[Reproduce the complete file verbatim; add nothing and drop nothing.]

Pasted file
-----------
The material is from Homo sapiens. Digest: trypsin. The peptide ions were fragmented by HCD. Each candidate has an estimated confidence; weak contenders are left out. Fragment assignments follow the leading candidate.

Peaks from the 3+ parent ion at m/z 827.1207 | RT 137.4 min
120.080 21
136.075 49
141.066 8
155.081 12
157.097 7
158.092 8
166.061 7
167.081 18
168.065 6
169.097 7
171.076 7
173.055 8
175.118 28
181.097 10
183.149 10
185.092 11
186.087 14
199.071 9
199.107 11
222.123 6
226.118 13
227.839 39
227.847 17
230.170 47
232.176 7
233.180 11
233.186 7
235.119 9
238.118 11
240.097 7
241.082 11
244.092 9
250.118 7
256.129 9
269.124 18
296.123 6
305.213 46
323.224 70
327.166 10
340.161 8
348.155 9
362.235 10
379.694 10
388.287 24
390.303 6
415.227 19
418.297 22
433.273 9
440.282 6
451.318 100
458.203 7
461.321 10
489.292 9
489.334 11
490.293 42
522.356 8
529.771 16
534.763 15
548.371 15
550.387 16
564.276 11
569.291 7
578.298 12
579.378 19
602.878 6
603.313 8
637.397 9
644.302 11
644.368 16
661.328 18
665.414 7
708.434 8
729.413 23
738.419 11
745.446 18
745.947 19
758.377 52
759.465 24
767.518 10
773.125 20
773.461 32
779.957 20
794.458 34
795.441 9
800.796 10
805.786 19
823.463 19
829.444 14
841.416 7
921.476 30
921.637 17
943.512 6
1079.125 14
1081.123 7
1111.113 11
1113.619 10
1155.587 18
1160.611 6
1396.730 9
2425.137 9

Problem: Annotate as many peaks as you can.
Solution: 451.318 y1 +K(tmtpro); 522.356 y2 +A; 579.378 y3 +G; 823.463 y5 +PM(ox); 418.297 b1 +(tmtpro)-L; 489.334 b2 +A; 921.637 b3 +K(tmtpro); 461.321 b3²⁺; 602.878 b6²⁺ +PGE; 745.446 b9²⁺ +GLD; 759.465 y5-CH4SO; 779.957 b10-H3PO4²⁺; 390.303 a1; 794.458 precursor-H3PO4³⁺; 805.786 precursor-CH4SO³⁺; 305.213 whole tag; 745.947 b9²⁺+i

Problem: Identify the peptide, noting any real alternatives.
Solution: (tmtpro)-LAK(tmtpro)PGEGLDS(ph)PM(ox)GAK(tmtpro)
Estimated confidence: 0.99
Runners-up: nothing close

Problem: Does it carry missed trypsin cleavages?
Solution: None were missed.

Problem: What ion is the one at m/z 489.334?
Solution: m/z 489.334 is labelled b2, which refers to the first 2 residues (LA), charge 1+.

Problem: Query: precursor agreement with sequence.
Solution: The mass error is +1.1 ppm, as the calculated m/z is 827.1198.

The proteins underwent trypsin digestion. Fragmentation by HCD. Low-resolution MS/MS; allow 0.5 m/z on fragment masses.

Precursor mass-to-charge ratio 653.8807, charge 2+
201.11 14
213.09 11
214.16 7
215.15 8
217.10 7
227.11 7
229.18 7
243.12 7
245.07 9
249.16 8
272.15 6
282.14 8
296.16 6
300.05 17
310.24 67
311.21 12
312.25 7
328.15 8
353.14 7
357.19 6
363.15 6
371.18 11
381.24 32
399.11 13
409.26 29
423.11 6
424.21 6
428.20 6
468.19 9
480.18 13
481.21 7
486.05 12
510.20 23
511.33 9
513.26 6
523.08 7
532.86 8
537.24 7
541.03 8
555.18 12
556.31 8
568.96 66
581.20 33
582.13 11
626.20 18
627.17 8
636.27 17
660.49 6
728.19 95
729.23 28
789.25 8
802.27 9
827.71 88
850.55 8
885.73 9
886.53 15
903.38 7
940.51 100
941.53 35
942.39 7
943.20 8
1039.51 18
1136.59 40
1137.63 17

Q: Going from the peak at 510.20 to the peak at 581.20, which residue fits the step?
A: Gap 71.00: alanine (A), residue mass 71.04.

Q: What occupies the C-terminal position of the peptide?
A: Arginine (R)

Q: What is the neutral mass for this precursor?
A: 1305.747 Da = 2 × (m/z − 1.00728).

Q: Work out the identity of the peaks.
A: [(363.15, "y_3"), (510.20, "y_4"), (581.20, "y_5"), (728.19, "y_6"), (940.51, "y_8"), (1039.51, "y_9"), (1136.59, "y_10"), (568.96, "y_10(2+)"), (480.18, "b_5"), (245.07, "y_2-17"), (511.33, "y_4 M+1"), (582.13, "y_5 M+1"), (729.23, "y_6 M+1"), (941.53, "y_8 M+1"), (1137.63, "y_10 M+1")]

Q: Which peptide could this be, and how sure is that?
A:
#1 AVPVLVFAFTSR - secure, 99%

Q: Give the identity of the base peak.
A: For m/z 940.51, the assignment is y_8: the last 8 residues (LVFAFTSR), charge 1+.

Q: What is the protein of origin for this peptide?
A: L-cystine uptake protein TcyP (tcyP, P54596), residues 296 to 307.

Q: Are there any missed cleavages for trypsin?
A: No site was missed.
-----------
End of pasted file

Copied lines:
The material is from Homo sapiens. Digest: trypsin. The peptide ions were fragmented by HCD. Each candidate has an estimated confidence; weak contenders are left out. Fragment assignments follow the leading candidate.

Peaks from the 3+ parent ion at m/z 827.1207 | RT 137.4 min
120.080 21
136.075 49
141.066 8
155.081 12
157.097 7
158.092 8
166.061 7
167.081 18
168.065 6
169.097 7
171.076 7
173.055 8
175.118 28
181.097 10
183.149 10
185.092 11
186.087 14
199.071 9
199.107 11
222.123 6
226.118 13
227.839 39
227.847 17
230.170 47
232.176 7
233.180 11
233.186 7
235.119 9
238.118 11
240.097 7
241.082 11
244.092 9
250.118 7
256.129 9
269.124 18
296.123 6
305.213 46
323.224 70
327.166 10
340.161 8
348.155 9
362.235 10
379.694 10
388.287 24
390.303 6
415.227 19
418.297 22
433.273 9
440.282 6
451.318 100
458.203 7
461.321 10
489.292 9
489.334 11
490.293 42
522.356 8
529.771 16
534.763 15
548.371 15
550.387 16
564.276 11
569.291 7
578.298 12
579.378 19
602.878 6
603.313 8
637.397 9
644.302 11
644.368 16
661.328 18
665.414 7
708.434 8
729.413 23
738.419 11
745.446 18
745.947 19
758.377 52
759.465 24
767.518 10
773.125 20
773.461 32
779.957 20
794.458 34
795.441 9
800.796 10
805.786 19
823.463 19
829.444 14
841.416 7
921.476 30
921.637 17
943.512 6
1079.125 14
1081.123 7
1111.113 11
1113.619 10
1155.587 18
1160.611 6
1396.730 9
2425.137 9

Problem: Annotate as many peaks as you can.
Solution: 451.318 y1 +K(tmtpro); 522.356 y2 +A; 579.378 y3 +G; 823.463 y5 +PM(ox); 418.297 b1 +(tmtpro)-L; 489.334 b2 +A; 921.637 b3 +K(tmtpro); 461.321 b3²⁺; 602.878 b6²⁺ +PGE; 745.446 b9²⁺ +GLD; 759.465 y5-CH4SO; 779.957 b10-H3PO4²⁺; 390.303 a1; 794.458 precursor-H3PO4³⁺; 805.786 precursor-CH4SO³⁺; 305.213 whole tag; 745.947 b9²⁺+i

Problem: Identify the peptide, noting any real alternatives.
Solution: (tmtpro)-LAK(tmtpro)PGEGLDS(ph)PM(ox)GAK(tmtpro)
Estimated confidence: 0.99
Runners-up: nothing close

Problem: Does it carry missed trypsin cleavages?
Solution: None were missed.

Problem: What ion is the one at m/z 489.334?
Solution: m/z 489.334 is labelled b2, which refers to the first 2 residues (LA), charge 1+.

Problem: Query: precursor agreement with sequence.
Solution: The mass error is +1.1 ppm, as the calculated m/z is 827.1198.

The proteins underwent trypsin digestion. Fragmentation by HCD. Low-resolution MS/MS; allow 0.5 m/z on fragment masses.

Precursor mass-to-charge ratio 653.8807, charge 2+
201.11 14
213.09 11
214.16 7
215.15 8
217.10 7
227.11 7
229.18 7
243.12 7
245.07 9
249.16 8
272.15 6
282.14 8
296.16 6
300.05 17
310.24 67
311.21 12
312.25 7
328.15 8
353.14 7
357.19 6
363.15 6
371.18 11
381.24 32
399.11 13
409.26 29
423.11 6
424.21 6
428.20 6
468.19 9
480.18 13
481.21 7
486.05 12
510.20 23
511.33 9
513.26 6
523.08 7
532.86 8
537.24 7
541.03 8
555.18 12
556.31 8
568.96 66
581.20 33
582.13 11
626.20 18
627.17 8
636.27 17
660.49 6
728.19 95
729.23 28
789.25 8
802.27 9
827.71 88
850.55 8
885.73 9
886.53 15
903.38 7
940.51 100
941.53 35
942.39 7
943.20 8
1039.51 18
1136.59 40
1137.63 17

Q: Going from the peak at 510.20 to the peak at 581.20, which residue fits the step?
A: Gap 71.00: alanine (A), residue mass 71.04.

Q: What occupies the C-terminal position of the peptide?
A: Arginine (R)

Q: What is the neutral mass for this precursor?
A: 1305.747 Da = 2 × (m/z − 1.00728).

Q: Work out the identity of the peaks.
A: [(363.15, "y_3"), (510.20, "y_4"), (581.20, "y_5"), (728.19, "y_6"), (940.51, "y_8"), (1039.51, "y_9"), (1136.59, "y_10"), (568.96, "y_10(2+)"), (480.18, "b_5"), (245.07, "y_2-17"), (511.33, "y_4 M+1"), (582.13, "y_5 M+1"), (729.23, "y_6 M+1"), (941.53, "y_8 M+1"), (1137.63, "y_10 M+1")]

Q: Which peptide could this be, and how sure is that?
A:
#1 AVPVLVFAFTSR - secure, 99%

Q: Give the identity of the base peak.
A: For m/z 940.51, the assignment is y_8: the last 8 residues (LVFAFTSR), charge 1+.

Q: What is the protein of origin for this peptide?
A: L-cystine uptake protein TcyP (tcyP, P54596), residues 296 to 307.

Q: Are there any missed cleavages for trypsin?
A: No site was missed.